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Mumbai Highway: Rs 11,300 crore road may destroy coastal topography, says Dutch minister



By NewsGram Staff Writer

At a public meeting convened by the Mumbai Waterfronts Centre (MWC) on June 24, the Dutch Consul in Mumbai, Arend Gouw, said that the city’s ambitious, expensive Rs.11,300-crore coastal road, if not planned properly, would “homogenize” the coast.

He then corrected this to “destroy”.

On June 5, Dutch Prime Minister Mark Rutte met Maharashtra Chief Minister Devendra Fadnavis and announced Dutch technical assistance for the 34.6-km-long road – 53 years after it was first planned – to be built at a cost of Rs 322 crore per km, or only Rs. 28 crore per km less than Mumbai’s future Metro lines.

Although the consultants presented the detailed project report (DPR) on the road on Mumbai’s western seafront this February, the municipal corporation only made it public on June 24.

This was after Union Environment Minister Prakash Javadekar cleared the road, connecting Nariman Point in south Mumbai to Kandivali in the northern suburbs, on June 8, subject to two conditions:

One, to reclaim as little land for the project; such reclamation was halted in 1974 after protests by environmentalists.

Second, to retain the current building restrictions under the Coastal Regulation Zone (CRZ). These prohibit construction within 500 metres of the high-tide line.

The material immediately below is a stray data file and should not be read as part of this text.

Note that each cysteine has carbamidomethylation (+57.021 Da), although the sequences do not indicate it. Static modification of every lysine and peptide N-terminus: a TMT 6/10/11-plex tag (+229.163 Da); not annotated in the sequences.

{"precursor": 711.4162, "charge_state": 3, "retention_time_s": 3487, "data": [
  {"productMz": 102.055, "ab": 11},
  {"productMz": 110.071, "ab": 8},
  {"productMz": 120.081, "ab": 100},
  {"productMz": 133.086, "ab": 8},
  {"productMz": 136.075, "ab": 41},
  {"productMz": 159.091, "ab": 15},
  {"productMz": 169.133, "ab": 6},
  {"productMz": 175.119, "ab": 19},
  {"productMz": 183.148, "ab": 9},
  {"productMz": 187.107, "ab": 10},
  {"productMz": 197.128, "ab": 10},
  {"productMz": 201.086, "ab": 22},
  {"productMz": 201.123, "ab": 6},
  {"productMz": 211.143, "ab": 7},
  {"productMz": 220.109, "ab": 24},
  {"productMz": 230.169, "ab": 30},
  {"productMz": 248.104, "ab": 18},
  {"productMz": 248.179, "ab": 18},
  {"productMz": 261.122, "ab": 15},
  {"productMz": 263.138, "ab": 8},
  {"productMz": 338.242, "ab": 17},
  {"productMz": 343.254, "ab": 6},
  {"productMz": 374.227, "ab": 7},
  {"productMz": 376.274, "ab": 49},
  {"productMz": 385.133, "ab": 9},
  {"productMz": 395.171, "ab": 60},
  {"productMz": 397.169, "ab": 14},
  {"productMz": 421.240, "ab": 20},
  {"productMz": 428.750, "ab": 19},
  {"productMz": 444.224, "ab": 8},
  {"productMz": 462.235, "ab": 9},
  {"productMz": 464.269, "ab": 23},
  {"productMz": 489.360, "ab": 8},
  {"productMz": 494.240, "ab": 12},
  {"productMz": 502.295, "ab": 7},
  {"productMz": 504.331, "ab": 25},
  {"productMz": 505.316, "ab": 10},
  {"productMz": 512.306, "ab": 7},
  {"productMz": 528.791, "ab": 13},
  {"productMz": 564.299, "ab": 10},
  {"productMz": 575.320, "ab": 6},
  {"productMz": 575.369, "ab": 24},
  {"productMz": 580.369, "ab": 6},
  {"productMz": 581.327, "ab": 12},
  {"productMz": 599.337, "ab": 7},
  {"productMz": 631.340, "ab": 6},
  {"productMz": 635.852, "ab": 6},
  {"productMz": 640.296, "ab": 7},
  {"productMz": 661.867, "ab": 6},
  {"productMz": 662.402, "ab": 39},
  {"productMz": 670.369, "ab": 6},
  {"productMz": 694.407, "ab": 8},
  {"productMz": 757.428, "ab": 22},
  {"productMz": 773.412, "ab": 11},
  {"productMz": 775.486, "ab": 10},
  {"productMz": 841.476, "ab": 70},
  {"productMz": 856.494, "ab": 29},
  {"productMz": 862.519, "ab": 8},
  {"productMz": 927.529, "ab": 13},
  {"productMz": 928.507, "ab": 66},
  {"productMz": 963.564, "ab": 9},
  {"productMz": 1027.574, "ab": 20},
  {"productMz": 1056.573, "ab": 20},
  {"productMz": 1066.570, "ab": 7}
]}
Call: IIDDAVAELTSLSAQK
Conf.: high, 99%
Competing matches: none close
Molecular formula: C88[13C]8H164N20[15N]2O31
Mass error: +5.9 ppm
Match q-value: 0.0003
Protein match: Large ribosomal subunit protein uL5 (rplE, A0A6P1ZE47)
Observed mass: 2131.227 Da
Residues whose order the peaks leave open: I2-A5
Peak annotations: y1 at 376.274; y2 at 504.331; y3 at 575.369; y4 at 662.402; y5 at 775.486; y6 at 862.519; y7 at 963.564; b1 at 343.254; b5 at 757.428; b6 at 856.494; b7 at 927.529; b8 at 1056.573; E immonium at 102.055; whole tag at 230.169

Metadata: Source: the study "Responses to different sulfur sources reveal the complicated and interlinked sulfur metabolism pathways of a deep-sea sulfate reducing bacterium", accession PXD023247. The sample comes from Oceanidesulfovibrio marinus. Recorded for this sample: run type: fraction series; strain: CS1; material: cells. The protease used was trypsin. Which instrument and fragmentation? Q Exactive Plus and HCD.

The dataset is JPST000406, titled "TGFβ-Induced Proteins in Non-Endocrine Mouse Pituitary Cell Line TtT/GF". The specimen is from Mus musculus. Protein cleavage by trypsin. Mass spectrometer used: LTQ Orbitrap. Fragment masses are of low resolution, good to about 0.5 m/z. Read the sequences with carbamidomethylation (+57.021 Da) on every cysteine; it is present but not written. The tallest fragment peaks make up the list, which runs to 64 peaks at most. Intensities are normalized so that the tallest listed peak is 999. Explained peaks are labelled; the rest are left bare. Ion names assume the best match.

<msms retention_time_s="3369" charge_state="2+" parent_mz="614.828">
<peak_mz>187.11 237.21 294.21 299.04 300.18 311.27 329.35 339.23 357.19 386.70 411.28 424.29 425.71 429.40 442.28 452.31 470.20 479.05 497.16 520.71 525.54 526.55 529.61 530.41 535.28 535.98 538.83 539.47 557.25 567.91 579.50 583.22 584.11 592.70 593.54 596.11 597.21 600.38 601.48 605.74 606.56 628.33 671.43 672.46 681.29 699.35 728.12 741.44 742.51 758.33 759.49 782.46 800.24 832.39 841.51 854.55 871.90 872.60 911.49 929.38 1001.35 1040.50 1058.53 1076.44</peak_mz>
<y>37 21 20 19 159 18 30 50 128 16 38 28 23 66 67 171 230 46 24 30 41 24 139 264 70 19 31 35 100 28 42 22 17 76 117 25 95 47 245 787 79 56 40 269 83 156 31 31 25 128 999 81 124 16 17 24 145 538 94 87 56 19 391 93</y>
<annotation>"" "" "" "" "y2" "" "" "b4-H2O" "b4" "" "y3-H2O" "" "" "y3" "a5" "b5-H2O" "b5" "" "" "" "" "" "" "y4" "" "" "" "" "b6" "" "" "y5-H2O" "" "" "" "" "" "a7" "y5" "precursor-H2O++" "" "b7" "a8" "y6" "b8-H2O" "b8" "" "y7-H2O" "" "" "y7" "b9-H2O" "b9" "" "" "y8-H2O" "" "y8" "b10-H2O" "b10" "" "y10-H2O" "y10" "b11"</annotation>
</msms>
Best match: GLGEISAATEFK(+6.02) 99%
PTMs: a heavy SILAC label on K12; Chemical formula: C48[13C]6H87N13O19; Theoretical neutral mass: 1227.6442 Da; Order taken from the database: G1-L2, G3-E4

Since the road will be constructed some 100-200 metres off the coast, there was the danger that the high-tide line would have been pushed back by that much, permitting construction on some of India’s most expensive real estate.

Activists attended a meeting convened by the MWC on July 3 to list their objections to the project, originally mooted by Los Angeles-based planners in 1962.

The DPR reveals the lack of institutional support for a coherent mobility policy, according to Rishi Aggarwal from the Observer Research Foundation.

It also cites how due to the global economic downturn, Mumbai’s population growth has slowed perceptibly. Between 2001 and 2011, the city only grew by 500,000 people.

It shows that the growth in car traffic will peak at 3 percent per annum between 2015 and 2019, slowing down to 0.3 percent between 2040 and 2043, an average of only 1.7 percent in these 28 years.

It estimated a maximum of 34,090 cars per day in 2014 through the existing Bandra-Worli Sea Link (BWSL), which was built in 2009 and will be connected to the road. This dropped to 11,378 cars at its southernmost section at Nariman Point.

In 2044, it estimated at most 61,749 cars a day at BWSL, dropping to 27,616 at Nariman Point.

Nariman Point and south Mumbai are losing their clout as the old central business district. They are ceding ground to the Bandra-Kurla Complex, where real estate prices are higher. Other centres have opened up in the suburbs too for IT and other industries.

Apart from the declining importance of Nariman Point, motorists are reluctant to pay Rs.60 one way or Rs.90 return and prefer to use the old inland route, which takes more time.

If one took the interest on the Rs.11,300 crores spent on the new road – which will go up when finally ready in three or more years – and added maintenance costs, the one-way toll from Kandivali to Nariman Point should be around Rs.400, according to an expert. Few people would pay this.

The alignment of the road is also questionable, according to Shweta Wagh, on the faculty of Kamala Raheja college. There will be an undersea 5-km-long tunnel from Nariman Point across the Marine Drive bay through Malabar Hill to Nepean Sea Road.